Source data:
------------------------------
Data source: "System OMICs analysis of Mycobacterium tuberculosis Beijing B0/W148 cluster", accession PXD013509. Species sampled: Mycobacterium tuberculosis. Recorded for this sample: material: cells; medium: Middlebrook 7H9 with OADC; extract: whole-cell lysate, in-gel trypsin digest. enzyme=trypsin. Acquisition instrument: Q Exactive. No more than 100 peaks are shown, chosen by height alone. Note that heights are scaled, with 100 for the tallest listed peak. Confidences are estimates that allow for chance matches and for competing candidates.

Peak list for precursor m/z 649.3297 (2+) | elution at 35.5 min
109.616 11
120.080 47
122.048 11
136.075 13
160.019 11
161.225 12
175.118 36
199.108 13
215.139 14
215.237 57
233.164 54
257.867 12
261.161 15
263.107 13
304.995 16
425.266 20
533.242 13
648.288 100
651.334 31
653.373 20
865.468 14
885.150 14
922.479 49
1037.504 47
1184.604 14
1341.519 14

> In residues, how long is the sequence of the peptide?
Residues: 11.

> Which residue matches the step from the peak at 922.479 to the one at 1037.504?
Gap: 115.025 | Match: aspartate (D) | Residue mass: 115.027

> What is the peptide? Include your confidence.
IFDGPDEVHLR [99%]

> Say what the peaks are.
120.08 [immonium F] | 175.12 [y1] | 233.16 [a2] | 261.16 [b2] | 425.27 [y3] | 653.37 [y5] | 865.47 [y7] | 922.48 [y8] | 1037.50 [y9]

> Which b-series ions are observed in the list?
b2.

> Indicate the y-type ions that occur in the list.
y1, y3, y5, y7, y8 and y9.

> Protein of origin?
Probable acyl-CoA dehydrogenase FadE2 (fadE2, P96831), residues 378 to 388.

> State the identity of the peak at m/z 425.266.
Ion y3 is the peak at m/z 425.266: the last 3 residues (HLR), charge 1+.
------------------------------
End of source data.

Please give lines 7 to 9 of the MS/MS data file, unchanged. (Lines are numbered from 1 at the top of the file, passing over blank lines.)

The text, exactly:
160.019 11
161.225 12
175.118 36